do, you do not want to have to put up your fees. Clients notice such things.

c) You are entitled to whatever personnel benefits you would expect to enjoy if
employed (health insurance and personal pension plans etc).

d) In case you have been wondering, this is where you cover the difference
between billing clients for 144 days and paying your wages for 261 days. The
shortfall is 117 days – In round figures 10 days a month. The other five are
charged under 'practice management'.

e) I hate to see 'miscellaneous' in accounts, but it is useful for bringing together


all the odds and ends and other things such as meals when traveling and travel
costs that cannot be directly charged to the client as expenses.

On completion of this exercise we have an annual overhead of £56,592 which we


divide by the days we expect to invoice, 144.

This gives us:

Labour rate £191.50


Overhead £393.00
Total cost £584.50

We are almost there. All that remains is to add our profit margin, but how much?

I can offer a rough guide based on experience. Most consultancies look to earn a
profit of 15 to 25 per cent, and coincidentally or not, it seems to be closer to 15 per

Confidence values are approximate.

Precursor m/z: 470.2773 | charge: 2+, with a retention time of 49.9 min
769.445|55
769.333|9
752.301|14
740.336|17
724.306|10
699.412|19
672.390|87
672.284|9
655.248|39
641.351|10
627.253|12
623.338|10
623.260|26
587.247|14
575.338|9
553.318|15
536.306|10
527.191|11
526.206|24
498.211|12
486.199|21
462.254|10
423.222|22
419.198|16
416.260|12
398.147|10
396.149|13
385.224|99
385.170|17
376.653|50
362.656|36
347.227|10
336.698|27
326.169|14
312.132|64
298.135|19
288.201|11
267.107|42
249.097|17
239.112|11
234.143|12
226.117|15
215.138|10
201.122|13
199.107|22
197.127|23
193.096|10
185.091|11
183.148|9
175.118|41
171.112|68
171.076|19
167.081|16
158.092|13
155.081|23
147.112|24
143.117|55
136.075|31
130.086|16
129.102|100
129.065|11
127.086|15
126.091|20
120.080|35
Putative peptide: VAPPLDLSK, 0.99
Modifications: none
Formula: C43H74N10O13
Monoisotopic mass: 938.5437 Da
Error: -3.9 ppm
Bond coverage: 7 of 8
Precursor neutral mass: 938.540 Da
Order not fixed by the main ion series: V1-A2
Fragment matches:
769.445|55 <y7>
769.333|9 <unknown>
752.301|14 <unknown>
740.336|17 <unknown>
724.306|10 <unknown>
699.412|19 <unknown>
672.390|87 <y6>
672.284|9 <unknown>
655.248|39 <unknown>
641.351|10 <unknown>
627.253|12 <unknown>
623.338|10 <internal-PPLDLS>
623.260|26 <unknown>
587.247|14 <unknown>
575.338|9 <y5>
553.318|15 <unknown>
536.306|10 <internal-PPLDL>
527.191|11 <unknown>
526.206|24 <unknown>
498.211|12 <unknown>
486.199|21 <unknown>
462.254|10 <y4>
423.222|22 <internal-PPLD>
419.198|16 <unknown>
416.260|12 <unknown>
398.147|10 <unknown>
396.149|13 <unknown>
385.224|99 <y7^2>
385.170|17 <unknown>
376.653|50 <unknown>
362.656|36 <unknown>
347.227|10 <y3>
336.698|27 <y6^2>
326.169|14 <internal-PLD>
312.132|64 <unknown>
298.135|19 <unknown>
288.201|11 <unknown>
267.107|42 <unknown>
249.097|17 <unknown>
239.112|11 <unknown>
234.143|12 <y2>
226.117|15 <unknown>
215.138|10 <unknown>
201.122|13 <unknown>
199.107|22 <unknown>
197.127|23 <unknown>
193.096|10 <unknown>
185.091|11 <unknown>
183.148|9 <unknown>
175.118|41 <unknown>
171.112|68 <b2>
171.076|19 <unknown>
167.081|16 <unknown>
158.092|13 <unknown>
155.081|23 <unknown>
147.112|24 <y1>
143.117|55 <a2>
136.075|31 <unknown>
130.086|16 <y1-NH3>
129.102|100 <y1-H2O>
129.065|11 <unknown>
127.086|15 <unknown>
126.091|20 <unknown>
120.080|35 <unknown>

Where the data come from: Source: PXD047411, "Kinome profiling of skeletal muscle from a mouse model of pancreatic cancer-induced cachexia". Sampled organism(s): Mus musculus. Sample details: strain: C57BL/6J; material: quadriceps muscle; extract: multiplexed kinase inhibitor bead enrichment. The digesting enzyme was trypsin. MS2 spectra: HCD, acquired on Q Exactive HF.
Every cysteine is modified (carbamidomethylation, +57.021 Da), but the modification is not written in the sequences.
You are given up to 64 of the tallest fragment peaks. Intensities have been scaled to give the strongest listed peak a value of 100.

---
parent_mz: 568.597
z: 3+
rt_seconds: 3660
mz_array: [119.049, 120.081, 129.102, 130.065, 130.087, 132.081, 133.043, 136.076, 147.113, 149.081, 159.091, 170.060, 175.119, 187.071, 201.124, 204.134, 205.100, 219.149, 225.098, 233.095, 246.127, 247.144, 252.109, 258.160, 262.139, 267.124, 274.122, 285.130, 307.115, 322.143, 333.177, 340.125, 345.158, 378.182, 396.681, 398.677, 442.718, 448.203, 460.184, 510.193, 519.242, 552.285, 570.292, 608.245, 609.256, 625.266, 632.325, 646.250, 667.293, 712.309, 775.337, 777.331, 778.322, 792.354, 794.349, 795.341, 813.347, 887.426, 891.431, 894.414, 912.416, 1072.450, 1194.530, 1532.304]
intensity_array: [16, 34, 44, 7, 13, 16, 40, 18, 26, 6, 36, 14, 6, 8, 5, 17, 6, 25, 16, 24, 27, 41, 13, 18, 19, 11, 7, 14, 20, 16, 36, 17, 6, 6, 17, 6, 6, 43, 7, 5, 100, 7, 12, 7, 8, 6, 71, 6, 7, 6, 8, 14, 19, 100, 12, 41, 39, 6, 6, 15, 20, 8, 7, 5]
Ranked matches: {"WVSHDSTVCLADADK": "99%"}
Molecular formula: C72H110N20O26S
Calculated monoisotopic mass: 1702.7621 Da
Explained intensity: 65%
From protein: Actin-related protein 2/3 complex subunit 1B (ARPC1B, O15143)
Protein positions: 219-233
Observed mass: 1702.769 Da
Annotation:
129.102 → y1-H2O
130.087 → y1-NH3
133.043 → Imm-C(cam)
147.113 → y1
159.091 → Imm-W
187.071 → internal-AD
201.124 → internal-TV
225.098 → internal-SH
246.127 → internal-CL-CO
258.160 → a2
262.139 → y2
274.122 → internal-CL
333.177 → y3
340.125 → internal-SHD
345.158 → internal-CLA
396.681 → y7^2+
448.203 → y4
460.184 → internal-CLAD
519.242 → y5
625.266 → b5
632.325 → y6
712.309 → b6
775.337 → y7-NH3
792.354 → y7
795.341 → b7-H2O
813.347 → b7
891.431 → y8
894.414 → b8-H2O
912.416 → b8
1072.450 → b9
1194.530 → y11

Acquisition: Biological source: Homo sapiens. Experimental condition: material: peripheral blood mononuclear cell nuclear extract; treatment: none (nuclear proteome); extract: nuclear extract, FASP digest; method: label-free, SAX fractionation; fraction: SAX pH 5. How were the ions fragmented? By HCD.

cent when interest rates are low, and nearer to 25 per cent when rates are high. (If
you are borrowing in order to trade, you will not forget to add the monthly interest
paid into your overheads, will you?)

So let us go for the upper limit:

Total cost of doing business £ 584.50


Profit @ 25% £ 146.125
Total £ 730.625

But £730.625 is an awkward figure to use. So we are likely to round up a little and
end up with:

Daily charge-out or fee rate of: £735.00


Assuming an 8 hour day giving an hourly fee rate of: £ 91.875
(Rounded up to £92.00)
And having worked it out properly we could, if we had to, justify it to the world as
being the rate at which:

· We are properly paid for our labour.


· Our expenses are met.
· Our investment is rewarded with a fair level of profit.

You may be asked on very rare occasions (it has yet to happen to me) to break your
fee down into its components. If you are, the above will satisfy most clients, with
this proviso. Government employees tend to have a low regard for what they see as
'high salaries'.